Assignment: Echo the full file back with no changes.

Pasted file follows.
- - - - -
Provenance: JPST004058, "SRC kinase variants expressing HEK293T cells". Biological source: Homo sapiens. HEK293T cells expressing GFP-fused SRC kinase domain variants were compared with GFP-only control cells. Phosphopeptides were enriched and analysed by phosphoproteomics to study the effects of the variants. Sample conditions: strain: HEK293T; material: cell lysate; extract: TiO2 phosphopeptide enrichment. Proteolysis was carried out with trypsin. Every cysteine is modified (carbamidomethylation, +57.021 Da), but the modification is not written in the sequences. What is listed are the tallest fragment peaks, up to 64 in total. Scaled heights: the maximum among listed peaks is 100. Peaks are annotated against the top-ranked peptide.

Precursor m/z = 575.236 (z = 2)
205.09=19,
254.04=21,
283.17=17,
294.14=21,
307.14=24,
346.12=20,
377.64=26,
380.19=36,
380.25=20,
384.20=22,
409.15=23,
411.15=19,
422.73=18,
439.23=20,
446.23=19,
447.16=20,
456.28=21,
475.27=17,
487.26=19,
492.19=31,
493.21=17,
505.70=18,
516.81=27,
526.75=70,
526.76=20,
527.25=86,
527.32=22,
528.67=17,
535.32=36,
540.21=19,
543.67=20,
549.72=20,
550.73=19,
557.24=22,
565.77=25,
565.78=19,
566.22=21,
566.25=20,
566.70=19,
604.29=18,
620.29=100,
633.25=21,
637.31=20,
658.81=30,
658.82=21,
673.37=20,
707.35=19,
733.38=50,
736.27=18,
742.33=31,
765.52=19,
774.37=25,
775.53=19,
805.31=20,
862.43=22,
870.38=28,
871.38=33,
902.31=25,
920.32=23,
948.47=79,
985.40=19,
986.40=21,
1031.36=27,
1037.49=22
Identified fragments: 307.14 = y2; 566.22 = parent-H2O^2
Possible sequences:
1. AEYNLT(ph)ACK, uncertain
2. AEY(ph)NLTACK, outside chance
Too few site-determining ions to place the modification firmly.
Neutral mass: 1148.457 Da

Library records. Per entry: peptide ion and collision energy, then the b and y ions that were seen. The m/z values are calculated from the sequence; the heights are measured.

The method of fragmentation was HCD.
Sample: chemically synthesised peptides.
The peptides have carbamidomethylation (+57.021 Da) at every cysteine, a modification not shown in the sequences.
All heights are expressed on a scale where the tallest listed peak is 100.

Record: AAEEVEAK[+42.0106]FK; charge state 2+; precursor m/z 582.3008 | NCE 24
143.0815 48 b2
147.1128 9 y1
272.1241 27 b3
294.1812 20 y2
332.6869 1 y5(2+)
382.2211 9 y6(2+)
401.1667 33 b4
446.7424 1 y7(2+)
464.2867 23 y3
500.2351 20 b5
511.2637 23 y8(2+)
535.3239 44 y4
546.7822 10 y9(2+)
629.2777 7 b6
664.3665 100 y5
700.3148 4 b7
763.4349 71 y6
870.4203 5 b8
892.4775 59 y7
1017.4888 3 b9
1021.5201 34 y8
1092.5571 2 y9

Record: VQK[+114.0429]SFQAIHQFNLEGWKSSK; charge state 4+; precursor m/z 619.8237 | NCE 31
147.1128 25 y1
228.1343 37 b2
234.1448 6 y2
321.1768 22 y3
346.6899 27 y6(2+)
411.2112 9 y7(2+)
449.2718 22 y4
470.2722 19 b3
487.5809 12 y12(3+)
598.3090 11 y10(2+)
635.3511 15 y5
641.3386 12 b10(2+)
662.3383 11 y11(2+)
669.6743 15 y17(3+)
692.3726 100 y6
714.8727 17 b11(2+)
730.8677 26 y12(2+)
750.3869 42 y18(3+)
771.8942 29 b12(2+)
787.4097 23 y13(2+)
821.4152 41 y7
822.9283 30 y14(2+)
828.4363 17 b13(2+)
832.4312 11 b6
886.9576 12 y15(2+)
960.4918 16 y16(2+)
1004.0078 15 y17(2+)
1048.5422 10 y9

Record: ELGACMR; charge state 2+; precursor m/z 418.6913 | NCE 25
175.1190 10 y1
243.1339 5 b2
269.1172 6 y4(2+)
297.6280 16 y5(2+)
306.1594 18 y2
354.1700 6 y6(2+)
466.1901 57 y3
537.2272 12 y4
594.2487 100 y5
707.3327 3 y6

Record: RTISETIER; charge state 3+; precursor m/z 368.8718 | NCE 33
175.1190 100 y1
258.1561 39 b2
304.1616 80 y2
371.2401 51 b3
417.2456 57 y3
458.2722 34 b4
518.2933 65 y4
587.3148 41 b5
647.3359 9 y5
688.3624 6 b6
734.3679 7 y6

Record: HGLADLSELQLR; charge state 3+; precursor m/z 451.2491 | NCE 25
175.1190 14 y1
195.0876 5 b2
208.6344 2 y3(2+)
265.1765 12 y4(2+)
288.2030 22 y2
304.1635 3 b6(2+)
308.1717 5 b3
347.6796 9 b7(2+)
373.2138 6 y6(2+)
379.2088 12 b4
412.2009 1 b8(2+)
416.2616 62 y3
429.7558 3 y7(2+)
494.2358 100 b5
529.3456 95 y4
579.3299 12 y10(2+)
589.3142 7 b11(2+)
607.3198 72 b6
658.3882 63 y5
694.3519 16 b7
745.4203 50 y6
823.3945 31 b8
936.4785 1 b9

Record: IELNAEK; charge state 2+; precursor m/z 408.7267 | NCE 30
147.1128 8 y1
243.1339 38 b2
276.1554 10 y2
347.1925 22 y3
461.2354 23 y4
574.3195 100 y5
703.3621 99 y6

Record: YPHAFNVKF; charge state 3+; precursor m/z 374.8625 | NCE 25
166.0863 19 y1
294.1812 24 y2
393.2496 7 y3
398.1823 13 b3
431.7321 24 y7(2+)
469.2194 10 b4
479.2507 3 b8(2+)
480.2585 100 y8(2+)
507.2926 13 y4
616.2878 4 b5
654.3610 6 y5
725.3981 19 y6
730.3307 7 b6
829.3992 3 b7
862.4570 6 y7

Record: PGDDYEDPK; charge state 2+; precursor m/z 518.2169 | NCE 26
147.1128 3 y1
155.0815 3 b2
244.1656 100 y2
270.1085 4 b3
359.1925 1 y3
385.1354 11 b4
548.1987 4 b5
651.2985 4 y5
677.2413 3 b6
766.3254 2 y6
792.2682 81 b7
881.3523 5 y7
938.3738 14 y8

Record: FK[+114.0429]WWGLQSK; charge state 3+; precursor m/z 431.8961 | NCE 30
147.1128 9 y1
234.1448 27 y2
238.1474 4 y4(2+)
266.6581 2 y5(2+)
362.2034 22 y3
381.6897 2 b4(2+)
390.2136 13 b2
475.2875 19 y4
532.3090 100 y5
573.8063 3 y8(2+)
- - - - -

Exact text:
Provenance: JPST004058, "SRC kinase variants expressing HEK293T cells". Biological source: Homo sapiens. HEK293T cells expressing GFP-fused SRC kinase domain variants were compared with GFP-only control cells. Phosphopeptides were enriched and analysed by phosphoproteomics to study the effects of the variants. Sample conditions: strain: HEK293T; material: cell lysate; extract: TiO2 phosphopeptide enrichment. Proteolysis was carried out with trypsin. Every cysteine is modified (carbamidomethylation, +57.021 Da), but the modification is not written in the sequences. What is listed are the tallest fragment peaks, up to 64 in total. Scaled heights: the maximum among listed peaks is 100. Peaks are annotated against the top-ranked peptide.

Precursor m/z = 575.236 (z = 2)
205.09=19,
254.04=21,
283.17=17,
294.14=21,
307.14=24,
346.12=20,
377.64=26,
380.19=36,
380.25=20,
384.20=22,
409.15=23,
411.15=19,
422.73=18,
439.23=20,
446.23=19,
447.16=20,
456.28=21,
475.27=17,
487.26=19,
492.19=31,
493.21=17,
505.70=18,
516.81=27,
526.75=70,
526.76=20,
527.25=86,
527.32=22,
528.67=17,
535.32=36,
540.21=19,
543.67=20,
549.72=20,
550.73=19,
557.24=22,
565.77=25,
565.78=19,
566.22=21,
566.25=20,
566.70=19,
604.29=18,
620.29=100,
633.25=21,
637.31=20,
658.81=30,
658.82=21,
673.37=20,
707.35=19,
733.38=50,
736.27=18,
742.33=31,
765.52=19,
774.37=25,
775.53=19,
805.31=20,
862.43=22,
870.38=28,
871.38=33,
902.31=25,
920.32=23,
948.47=79,
985.40=19,
986.40=21,
1031.36=27,
1037.49=22
Identified fragments: 307.14 = y2; 566.22 = parent-H2O^2
Possible sequences:
1. AEYNLT(ph)ACK, uncertain
2. AEY(ph)NLTACK, outside chance
Too few site-determining ions to place the modification firmly.
Neutral mass: 1148.457 Da

Library records. Per entry: peptide ion and collision energy, then the b and y ions that were seen. The m/z values are calculated from the sequence; the heights are measured.

The method of fragmentation was HCD.
Sample: chemically synthesised peptides.
The peptides have carbamidomethylation (+57.021 Da) at every cysteine, a modification not shown in the sequences.
All heights are expressed on a scale where the tallest listed peak is 100.

Record: AAEEVEAK[+42.0106]FK; charge state 2+; precursor m/z 582.3008 | NCE 24
143.0815 48 b2
147.1128 9 y1
272.1241 27 b3
294.1812 20 y2
332.6869 1 y5(2+)
382.2211 9 y6(2+)
401.1667 33 b4
446.7424 1 y7(2+)
464.2867 23 y3
500.2351 20 b5
511.2637 23 y8(2+)
535.3239 44 y4
546.7822 10 y9(2+)
629.2777 7 b6
664.3665 100 y5
700.3148 4 b7
763.4349 71 y6
870.4203 5 b8
892.4775 59 y7
1017.4888 3 b9
1021.5201 34 y8
1092.5571 2 y9

Record: VQK[+114.0429]SFQAIHQFNLEGWKSSK; charge state 4+; precursor m/z 619.8237 | NCE 31
147.1128 25 y1
228.1343 37 b2
234.1448 6 y2
321.1768 22 y3
346.6899 27 y6(2+)
411.2112 9 y7(2+)
449.2718 22 y4
470.2722 19 b3
487.5809 12 y12(3+)
598.3090 11 y10(2+)
635.3511 15 y5
641.3386 12 b10(2+)
662.3383 11 y11(2+)
669.6743 15 y17(3+)
692.3726 100 y6
714.8727 17 b11(2+)
730.8677 26 y12(2+)
750.3869 42 y18(3+)
771.8942 29 b12(2+)
787.4097 23 y13(2+)
821.4152 41 y7
822.9283 30 y14(2+)
828.4363 17 b13(2+)
832.4312 11 b6
886.9576 12 y15(2+)
960.4918 16 y16(2+)
1004.0078 15 y17(2+)
1048.5422 10 y9

Record: ELGACMR; charge state 2+; precursor m/z 418.6913 | NCE 25
175.1190 10 y1
243.1339 5 b2
269.1172 6 y4(2+)
297.6280 16 y5(2+)
306.1594 18 y2
354.1700 6 y6(2+)
466.1901 57 y3
537.2272 12 y4
594.2487 100 y5
707.3327 3 y6

Record: RTISETIER; charge state 3+; precursor m/z 368.8718 | NCE 33
175.1190 100 y1
258.1561 39 b2
304.1616 80 y2
371.2401 51 b3
417.2456 57 y3
458.2722 34 b4
518.2933 65 y4
587.3148 41 b5
647.3359 9 y5
688.3624 6 b6
734.3679 7 y6

Record: HGLADLSELQLR; charge state 3+; precursor m/z 451.2491 | NCE 25
175.1190 14 y1
195.0876 5 b2
208.6344 2 y3(2+)
265.1765 12 y4(2+)
288.2030 22 y2
304.1635 3 b6(2+)
308.1717 5 b3
347.6796 9 b7(2+)
373.2138 6 y6(2+)
379.2088 12 b4
412.2009 1 b8(2+)
416.2616 62 y3
429.7558 3 y7(2+)
494.2358 100 b5
529.3456 95 y4
579.3299 12 y10(2+)
589.3142 7 b11(2+)
607.3198 72 b6
658.3882 63 y5
694.3519 16 b7
745.4203 50 y6
823.3945 31 b8
936.4785 1 b9

Record: IELNAEK; charge state 2+; precursor m/z 408.7267 | NCE 30
147.1128 8 y1
243.1339 38 b2
276.1554 10 y2
347.1925 22 y3
461.2354 23 y4
574.3195 100 y5
703.3621 99 y6

Record: YPHAFNVKF; charge state 3+; precursor m/z 374.8625 | NCE 25
166.0863 19 y1
294.1812 24 y2
393.2496 7 y3
398.1823 13 b3
431.7321 24 y7(2+)
469.2194 10 b4
479.2507 3 b8(2+)
480.2585 100 y8(2+)
507.2926 13 y4
616.2878 4 b5
654.3610 6 y5
725.3981 19 y6
730.3307 7 b6
829.3992 3 b7
862.4570 6 y7

Record: PGDDYEDPK; charge state 2+; precursor m/z 518.2169 | NCE 26
147.1128 3 y1
155.0815 3 b2
244.1656 100 y2
270.1085 4 b3
359.1925 1 y3
385.1354 11 b4
548.1987 4 b5
651.2985 4 y5
677.2413 3 b6
766.3254 2 y6
792.2682 81 b7
881.3523 5 y7
938.3738 14 y8

Record: FK[+114.0429]WWGLQSK; charge state 3+; precursor m/z 431.8961 | NCE 30
147.1128 9 y1
234.1448 27 y2
238.1474 4 y4(2+)
266.6581 2 y5(2+)
362.2034 22 y3
381.6897 2 b4(2+)
390.2136 13 b2
475.2875 19 y4
532.3090 100 y5
573.8063 3 y8(2+)